An estimated two-thirds of American adults have human papillomavirus (HPV) , although only about a quarter of them carry a high-risk strain that can cause cancer, HealthDay reports. Researchers at New York University Langone Medical Center analyzed tissue samples from the skin, mouth, vagina and gut of 103 men and women that were stored in a U.S. National Institutes of Health database. The study was presented at the annual meeting of the American Society for Microbiology in Boston.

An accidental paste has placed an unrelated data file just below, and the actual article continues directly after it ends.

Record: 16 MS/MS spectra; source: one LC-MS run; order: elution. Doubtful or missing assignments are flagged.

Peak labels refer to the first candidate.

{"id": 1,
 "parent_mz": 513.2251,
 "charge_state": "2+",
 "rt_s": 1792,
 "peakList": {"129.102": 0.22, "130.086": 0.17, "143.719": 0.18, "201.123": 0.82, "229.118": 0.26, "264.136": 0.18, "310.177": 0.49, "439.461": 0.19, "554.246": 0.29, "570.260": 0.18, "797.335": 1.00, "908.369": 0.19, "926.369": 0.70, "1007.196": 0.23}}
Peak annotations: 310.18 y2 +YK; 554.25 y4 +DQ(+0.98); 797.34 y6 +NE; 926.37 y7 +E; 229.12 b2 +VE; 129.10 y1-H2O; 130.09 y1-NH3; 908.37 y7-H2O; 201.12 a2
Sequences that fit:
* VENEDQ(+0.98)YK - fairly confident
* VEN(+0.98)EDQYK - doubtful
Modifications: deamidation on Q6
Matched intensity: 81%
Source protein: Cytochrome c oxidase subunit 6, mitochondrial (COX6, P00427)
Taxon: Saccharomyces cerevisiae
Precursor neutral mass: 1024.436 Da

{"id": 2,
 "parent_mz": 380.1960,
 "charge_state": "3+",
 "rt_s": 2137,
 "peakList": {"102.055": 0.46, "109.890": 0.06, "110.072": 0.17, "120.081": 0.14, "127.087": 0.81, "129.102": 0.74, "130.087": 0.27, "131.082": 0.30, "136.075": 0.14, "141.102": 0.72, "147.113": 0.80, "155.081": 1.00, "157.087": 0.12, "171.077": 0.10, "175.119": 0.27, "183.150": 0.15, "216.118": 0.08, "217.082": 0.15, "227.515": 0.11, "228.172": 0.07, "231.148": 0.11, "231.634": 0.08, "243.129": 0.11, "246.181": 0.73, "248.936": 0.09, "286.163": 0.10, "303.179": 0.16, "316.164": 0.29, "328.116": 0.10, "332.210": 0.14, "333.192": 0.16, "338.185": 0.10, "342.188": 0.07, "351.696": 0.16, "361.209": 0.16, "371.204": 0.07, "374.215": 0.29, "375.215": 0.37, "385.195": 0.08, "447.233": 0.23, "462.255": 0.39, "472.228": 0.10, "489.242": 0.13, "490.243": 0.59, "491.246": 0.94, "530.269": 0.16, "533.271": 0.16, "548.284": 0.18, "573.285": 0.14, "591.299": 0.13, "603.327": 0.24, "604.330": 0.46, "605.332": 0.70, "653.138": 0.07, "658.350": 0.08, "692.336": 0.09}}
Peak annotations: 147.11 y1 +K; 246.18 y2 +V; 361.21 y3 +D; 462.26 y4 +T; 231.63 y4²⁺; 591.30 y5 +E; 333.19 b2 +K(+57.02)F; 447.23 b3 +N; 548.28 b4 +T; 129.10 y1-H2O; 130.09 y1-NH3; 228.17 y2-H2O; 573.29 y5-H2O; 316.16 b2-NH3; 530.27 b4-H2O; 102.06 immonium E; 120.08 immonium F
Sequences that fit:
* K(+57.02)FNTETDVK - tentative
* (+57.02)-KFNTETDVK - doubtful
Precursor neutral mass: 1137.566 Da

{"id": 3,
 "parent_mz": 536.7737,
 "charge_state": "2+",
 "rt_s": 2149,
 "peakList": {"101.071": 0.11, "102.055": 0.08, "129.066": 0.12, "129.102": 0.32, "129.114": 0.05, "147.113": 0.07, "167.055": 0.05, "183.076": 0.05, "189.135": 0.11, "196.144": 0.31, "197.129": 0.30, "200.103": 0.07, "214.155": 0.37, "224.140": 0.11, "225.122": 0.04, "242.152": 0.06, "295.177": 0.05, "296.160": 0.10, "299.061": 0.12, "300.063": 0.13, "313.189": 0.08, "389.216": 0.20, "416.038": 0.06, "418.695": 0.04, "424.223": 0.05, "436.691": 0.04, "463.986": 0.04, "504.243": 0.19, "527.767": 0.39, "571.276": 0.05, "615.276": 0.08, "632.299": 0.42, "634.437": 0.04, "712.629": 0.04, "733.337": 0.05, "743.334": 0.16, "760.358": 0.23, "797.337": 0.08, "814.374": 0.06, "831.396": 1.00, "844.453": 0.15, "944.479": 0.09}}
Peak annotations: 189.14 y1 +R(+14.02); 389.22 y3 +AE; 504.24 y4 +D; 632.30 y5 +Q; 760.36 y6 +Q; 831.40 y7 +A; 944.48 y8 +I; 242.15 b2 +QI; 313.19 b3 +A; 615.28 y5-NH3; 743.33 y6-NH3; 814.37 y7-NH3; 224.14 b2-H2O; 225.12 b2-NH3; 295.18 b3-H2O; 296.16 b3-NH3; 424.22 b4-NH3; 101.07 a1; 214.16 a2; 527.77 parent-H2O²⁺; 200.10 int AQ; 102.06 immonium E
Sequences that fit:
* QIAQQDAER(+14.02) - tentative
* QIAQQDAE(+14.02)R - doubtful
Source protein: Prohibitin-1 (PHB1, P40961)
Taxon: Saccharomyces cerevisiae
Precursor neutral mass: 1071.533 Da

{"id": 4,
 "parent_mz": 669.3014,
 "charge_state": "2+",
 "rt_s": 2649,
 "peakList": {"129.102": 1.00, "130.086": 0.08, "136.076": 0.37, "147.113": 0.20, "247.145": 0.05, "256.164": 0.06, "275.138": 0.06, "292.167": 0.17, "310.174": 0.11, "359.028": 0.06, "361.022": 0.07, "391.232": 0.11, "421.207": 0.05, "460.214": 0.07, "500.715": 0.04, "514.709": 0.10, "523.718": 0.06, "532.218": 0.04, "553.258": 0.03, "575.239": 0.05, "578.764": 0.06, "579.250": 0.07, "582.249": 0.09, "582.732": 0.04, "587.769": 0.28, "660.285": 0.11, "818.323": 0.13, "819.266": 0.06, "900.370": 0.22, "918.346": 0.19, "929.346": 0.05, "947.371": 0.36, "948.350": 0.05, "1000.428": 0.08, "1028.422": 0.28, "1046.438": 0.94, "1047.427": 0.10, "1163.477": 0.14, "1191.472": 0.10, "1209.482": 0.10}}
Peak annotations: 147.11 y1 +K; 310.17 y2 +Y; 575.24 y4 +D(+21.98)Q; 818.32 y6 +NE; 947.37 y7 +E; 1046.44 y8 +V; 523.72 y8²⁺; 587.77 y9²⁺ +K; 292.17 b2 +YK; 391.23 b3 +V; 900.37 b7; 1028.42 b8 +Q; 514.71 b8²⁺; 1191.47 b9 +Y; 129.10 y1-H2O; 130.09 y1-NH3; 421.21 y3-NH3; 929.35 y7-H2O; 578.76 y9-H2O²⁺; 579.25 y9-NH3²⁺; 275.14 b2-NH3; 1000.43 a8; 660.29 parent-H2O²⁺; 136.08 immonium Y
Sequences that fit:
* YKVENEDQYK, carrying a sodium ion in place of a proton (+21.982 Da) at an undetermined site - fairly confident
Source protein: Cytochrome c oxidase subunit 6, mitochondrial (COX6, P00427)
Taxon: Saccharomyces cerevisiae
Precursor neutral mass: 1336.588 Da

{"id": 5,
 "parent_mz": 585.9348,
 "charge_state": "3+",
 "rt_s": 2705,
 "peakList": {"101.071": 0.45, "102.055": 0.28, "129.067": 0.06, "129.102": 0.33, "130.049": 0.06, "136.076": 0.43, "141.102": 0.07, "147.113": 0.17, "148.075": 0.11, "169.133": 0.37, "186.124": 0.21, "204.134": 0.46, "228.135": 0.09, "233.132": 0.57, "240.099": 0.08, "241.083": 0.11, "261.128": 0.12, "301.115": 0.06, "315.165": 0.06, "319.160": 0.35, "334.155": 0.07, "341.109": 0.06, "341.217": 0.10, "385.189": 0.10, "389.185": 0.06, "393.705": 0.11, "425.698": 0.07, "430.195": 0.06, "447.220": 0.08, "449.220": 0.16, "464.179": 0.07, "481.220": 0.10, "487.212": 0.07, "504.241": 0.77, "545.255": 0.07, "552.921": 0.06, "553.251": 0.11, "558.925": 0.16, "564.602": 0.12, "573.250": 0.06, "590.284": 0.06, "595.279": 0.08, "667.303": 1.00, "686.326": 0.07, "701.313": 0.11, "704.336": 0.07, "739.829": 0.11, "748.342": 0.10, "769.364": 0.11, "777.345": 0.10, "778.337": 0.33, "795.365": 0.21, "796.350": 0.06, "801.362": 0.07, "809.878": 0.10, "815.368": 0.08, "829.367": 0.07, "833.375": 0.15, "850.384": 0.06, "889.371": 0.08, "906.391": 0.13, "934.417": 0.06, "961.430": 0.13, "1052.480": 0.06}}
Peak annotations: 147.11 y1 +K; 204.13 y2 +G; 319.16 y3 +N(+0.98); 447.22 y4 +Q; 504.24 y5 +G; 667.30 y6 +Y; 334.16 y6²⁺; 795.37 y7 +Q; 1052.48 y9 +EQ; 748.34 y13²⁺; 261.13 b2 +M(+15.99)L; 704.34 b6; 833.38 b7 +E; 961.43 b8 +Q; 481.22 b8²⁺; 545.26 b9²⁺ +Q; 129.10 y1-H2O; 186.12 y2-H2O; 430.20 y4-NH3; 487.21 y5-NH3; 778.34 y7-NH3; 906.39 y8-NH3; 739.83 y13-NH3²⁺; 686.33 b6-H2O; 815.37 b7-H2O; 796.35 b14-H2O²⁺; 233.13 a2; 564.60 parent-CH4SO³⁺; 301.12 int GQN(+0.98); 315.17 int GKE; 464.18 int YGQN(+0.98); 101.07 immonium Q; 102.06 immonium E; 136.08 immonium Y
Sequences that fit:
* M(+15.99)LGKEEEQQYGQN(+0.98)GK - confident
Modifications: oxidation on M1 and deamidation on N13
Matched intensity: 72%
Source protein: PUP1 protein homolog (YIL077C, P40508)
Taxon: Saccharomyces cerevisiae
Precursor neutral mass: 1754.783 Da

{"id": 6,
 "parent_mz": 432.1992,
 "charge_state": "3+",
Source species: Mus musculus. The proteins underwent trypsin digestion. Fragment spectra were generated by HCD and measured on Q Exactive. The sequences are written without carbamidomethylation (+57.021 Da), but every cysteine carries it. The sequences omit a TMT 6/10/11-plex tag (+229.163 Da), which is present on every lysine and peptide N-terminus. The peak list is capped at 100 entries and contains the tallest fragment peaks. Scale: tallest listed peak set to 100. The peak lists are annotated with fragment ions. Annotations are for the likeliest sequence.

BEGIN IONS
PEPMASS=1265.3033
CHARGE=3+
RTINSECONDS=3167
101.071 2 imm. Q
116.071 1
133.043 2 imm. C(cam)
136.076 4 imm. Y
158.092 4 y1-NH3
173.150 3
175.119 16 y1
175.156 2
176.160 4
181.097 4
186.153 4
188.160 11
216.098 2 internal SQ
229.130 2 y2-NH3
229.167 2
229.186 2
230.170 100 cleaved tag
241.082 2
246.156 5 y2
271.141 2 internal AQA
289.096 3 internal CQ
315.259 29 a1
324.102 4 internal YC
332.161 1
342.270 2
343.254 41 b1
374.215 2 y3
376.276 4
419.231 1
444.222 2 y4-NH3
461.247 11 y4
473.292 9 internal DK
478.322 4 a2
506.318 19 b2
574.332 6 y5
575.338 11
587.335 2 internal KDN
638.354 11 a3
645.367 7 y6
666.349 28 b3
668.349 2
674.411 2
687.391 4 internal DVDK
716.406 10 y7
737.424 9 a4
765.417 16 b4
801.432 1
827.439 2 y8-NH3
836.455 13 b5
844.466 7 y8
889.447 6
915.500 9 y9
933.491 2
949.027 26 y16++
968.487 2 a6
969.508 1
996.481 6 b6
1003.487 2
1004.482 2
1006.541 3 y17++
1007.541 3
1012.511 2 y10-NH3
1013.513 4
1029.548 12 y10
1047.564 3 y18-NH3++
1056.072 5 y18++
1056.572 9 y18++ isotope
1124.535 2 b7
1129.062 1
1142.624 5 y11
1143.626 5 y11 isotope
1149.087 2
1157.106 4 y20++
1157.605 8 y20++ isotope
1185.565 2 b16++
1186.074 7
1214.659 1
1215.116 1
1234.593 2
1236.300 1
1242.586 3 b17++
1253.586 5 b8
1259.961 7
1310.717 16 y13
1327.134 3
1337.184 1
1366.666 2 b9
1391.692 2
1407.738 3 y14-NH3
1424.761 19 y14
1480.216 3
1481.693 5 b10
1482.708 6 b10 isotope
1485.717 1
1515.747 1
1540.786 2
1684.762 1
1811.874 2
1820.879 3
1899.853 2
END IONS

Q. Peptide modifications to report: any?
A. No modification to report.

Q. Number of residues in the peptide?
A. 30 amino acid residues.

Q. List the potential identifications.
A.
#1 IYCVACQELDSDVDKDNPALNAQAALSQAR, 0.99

Sixty-nine percent of the individuals had one or more strains of HPV. Just a quarter of them carried one of the two HPV strains, types 16 and 18, that are known to cause most cases of cervical cancer, as well as some throat cancers and genital warts. The vaccine against HPV, Gardasil, prevents types 16 and 18 as well as 6 and 11.

The researchers theorized that certain strains of HPV—there are 148 known kinds, and 109 were detected in this study—may actually have the ability to keep others in check and to prevent their spread. The researchers compare HPV to the hot-button notion of the microbiome, in which bacteria thrives in the body in a healthy way, aiding normal functioning.

To read the HealthDay story, click here.